resourcesABOUT MT AUTHOR GUIDELINES CLASSIFIEDS EDITORIAL CALENDAR MEDIA GUIDE MASSAGE MART SCHOOLS & EDUCATION FEEDBACK
Getting Unstuck: Healing From Trauma With TCM, Qigong & Movement
We all come into this world vulnerable, with seeds to grow into our strength. Some of us — through a combination of good fortune (i.e., family and culture we are born into, constitutional inheritance, or ability to learn) grow with minimal interruption from traumatic injuries and experiences.
ICA Goes on the Vaccine Offensive
Have you watched the vaccination documentary, "Vaxxed: From Cover-Up to Catastrophe," by Andrew Wakefield MD, director, and Del Bigtree, producer? This is the documentary Robert DeNiro was pressured to remove from his Tribeca Film Festival.
The Large Intestine Official
The large intestine (AKA colon) is the great eliminator, or as J.R. Worsley called it, "The Drainer of the Dregs." Dregs are defined as the remnants of liquid with its sediment left in a container, or the basest, least valuable portion of anything.
Advancing the "Whole Organ" Spine Model
Historically, the human spine has been organized by body region utilizing specific anatomical landmarks and transition zones.
Waist Circumference: A Conversation Starter
New estimates suggest more than two-thirds of Americans are either overweight or obese. The medical significance of this statistic is astounding.
4 Things Every DC Should Know About Levels of Care & Prevention
As health practitioners, we help people with their health problems and assist them with health promotion and disease prevention.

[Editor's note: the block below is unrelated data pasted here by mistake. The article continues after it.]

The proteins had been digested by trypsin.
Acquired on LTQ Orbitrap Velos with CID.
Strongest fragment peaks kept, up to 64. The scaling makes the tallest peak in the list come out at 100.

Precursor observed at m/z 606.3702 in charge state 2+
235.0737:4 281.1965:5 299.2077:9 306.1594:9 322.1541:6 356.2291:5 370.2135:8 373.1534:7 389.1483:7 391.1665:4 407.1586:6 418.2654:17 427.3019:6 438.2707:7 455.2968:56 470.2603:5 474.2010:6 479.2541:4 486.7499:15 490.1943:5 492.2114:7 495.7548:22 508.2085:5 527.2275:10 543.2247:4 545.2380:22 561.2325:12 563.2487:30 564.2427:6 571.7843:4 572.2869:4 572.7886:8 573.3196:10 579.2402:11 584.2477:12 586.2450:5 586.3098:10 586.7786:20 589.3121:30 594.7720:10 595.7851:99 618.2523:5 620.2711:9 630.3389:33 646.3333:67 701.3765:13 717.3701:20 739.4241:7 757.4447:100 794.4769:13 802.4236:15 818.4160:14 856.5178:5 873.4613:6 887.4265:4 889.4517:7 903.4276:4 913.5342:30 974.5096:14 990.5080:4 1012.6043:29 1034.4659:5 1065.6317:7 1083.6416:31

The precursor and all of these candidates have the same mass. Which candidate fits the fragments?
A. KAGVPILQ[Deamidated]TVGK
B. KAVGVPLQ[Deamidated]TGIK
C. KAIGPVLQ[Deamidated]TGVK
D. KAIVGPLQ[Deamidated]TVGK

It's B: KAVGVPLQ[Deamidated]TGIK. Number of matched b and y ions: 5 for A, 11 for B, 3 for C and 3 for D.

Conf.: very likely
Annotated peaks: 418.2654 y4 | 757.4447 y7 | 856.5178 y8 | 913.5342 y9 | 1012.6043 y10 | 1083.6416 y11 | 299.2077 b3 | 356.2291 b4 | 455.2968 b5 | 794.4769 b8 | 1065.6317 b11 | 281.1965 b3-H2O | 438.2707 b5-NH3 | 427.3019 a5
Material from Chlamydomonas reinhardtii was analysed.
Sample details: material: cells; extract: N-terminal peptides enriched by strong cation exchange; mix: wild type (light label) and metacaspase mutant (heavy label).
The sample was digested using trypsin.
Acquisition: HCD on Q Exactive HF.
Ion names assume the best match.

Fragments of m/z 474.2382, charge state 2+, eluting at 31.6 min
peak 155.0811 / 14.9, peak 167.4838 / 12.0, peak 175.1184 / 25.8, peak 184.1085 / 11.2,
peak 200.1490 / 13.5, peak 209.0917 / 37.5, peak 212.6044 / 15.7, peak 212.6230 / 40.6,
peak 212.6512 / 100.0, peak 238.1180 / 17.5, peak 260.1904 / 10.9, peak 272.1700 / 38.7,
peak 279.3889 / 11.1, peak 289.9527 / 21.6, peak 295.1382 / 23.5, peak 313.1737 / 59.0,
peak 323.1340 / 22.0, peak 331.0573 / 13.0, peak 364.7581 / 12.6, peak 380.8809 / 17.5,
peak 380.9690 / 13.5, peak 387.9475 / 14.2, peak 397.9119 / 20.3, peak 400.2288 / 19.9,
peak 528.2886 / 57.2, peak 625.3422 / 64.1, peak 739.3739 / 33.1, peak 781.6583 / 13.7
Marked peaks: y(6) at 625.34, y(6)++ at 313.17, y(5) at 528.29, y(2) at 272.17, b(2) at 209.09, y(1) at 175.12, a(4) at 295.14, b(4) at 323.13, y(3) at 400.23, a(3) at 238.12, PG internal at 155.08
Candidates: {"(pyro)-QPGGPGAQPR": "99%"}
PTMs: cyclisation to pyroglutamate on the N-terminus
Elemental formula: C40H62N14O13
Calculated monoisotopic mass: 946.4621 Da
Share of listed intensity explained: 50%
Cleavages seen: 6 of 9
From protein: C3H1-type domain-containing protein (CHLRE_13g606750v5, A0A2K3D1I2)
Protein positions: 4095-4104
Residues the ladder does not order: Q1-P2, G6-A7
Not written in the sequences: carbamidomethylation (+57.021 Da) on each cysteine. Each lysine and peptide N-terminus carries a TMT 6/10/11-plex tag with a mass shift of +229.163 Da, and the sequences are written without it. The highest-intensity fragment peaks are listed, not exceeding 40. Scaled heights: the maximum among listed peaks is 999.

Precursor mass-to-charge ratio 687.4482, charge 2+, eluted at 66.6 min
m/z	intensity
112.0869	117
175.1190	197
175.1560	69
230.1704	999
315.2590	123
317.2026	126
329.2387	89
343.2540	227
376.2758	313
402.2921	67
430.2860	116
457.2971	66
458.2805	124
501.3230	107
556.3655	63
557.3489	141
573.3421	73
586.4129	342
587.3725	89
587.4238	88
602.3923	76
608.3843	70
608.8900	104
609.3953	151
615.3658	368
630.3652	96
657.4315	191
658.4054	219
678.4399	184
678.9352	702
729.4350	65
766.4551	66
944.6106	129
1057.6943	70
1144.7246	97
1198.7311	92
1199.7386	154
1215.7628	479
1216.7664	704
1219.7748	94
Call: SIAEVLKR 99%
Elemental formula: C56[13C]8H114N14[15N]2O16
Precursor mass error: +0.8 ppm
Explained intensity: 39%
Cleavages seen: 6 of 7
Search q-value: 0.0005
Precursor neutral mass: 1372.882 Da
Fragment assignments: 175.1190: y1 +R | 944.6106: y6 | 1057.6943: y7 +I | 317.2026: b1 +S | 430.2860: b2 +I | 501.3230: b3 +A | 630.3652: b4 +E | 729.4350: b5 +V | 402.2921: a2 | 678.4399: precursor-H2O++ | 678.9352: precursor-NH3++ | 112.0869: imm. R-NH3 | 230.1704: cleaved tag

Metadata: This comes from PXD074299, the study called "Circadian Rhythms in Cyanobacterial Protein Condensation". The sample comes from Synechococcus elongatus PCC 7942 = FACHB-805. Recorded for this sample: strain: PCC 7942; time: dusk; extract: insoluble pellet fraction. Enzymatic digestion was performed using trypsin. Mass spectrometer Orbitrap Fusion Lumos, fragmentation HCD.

Correcting Rib Dysfunction: Improve Patients' Pain, Posture and Breathing
As chiropractors, we tend to focus on the spine, and rightly so. Many problems our patients face can be corrected by manipulating the correct spinal level.
Gather & Grow
I recently attended a faculty seminar held by one of the acupuncture schools. There was a facilitator who led us through some very interesting experiences. The attendees were a diverse group with varying opinions.
Spiritual Initiation: Opening Your Higher Healing Abilities
People drawn to the field of acupuncture and Oriental Medicine tend to be those who march to the beat of a different drummer.
VF Works / DMX Works Epilogue: Almost Two Decades Later, the Lawsuits Continue
An article in the March 8, 1999 edition of Dynamic Chiropractic examined whether then-VF Works / Nu-Best Franchising was selling its franchises illegally to doctors of chiropractic.
Latest Cassidy Study on Stroke Risk Published
The latest study to investigate whether a unique association between chiropractic manipulation and risk of cervical artery dissection / stroke exists has yielded similar encouraging findings, with the authors noting "no excess risk of carotid artery stroke after chiropractic care" and no significant risk difference between patients receiving care from a DC or a primary care medical provider.
House Calls With Dad